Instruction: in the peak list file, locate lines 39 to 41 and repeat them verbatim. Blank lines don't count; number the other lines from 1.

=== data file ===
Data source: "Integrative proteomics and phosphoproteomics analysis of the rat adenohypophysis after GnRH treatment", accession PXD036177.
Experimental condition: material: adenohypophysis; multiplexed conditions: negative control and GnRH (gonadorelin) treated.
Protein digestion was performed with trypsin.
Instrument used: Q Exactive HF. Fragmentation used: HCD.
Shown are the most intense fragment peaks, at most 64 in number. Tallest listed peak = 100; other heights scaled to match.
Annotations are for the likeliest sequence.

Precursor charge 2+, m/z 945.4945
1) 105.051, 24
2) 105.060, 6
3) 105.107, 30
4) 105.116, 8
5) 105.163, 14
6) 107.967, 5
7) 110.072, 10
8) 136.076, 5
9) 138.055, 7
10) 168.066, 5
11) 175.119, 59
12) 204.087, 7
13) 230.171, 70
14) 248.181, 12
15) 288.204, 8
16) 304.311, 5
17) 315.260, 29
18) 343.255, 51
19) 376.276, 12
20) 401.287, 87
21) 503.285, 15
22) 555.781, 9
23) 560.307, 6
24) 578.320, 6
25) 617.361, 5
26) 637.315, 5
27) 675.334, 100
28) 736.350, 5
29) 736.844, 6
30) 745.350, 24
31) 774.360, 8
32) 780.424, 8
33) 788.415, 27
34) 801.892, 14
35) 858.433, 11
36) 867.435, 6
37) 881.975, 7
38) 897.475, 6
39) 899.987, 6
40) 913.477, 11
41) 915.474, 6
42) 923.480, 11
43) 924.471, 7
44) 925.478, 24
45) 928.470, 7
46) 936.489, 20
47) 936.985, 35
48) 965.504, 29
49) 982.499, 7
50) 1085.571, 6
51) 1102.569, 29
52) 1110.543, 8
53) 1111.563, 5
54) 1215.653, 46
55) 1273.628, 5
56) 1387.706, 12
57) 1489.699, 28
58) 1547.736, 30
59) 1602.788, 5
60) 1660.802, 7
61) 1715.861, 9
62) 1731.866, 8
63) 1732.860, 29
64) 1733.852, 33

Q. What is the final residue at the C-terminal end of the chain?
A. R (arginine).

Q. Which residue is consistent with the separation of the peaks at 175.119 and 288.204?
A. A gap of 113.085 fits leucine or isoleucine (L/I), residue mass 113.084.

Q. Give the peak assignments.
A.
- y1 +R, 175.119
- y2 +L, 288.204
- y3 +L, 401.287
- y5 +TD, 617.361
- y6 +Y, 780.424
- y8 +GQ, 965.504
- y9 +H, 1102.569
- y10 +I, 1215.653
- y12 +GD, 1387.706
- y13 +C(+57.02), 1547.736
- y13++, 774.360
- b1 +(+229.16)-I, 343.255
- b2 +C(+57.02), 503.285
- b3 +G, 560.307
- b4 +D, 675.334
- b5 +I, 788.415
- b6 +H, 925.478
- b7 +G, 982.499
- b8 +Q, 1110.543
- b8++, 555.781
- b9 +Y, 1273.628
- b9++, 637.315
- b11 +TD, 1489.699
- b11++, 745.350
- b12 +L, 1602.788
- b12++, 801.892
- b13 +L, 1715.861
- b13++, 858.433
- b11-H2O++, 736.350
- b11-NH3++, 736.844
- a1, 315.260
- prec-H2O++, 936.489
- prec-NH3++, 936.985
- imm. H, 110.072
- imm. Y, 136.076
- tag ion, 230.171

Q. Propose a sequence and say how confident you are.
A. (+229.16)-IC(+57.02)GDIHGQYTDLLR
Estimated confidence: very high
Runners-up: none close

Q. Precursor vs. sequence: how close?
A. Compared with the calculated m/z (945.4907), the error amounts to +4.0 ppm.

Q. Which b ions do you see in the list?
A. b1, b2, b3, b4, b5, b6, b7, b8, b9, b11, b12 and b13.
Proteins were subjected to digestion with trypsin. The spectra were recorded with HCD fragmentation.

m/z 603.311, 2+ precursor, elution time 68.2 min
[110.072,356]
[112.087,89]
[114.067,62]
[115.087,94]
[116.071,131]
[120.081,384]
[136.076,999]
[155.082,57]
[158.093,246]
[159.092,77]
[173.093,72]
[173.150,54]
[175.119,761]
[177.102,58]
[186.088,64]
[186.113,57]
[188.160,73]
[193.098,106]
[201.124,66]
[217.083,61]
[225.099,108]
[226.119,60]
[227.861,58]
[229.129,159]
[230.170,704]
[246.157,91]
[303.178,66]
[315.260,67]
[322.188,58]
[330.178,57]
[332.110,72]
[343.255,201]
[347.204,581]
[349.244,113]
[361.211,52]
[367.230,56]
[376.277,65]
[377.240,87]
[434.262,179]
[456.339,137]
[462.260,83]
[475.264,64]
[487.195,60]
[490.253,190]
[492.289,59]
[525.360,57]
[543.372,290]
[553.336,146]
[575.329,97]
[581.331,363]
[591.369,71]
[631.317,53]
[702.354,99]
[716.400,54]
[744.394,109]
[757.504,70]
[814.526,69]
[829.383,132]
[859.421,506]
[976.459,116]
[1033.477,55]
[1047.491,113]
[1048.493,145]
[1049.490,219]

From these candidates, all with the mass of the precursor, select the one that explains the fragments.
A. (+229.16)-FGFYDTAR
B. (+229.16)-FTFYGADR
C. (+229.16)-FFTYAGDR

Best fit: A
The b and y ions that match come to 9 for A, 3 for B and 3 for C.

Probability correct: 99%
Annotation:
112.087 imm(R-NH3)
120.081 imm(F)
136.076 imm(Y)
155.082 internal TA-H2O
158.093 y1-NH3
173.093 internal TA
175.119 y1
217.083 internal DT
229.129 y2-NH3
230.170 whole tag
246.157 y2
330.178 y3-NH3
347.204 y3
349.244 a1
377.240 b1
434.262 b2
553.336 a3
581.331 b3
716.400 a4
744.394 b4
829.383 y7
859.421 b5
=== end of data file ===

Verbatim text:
32) 780.424, 8
33) 788.415, 27
34) 801.892, 14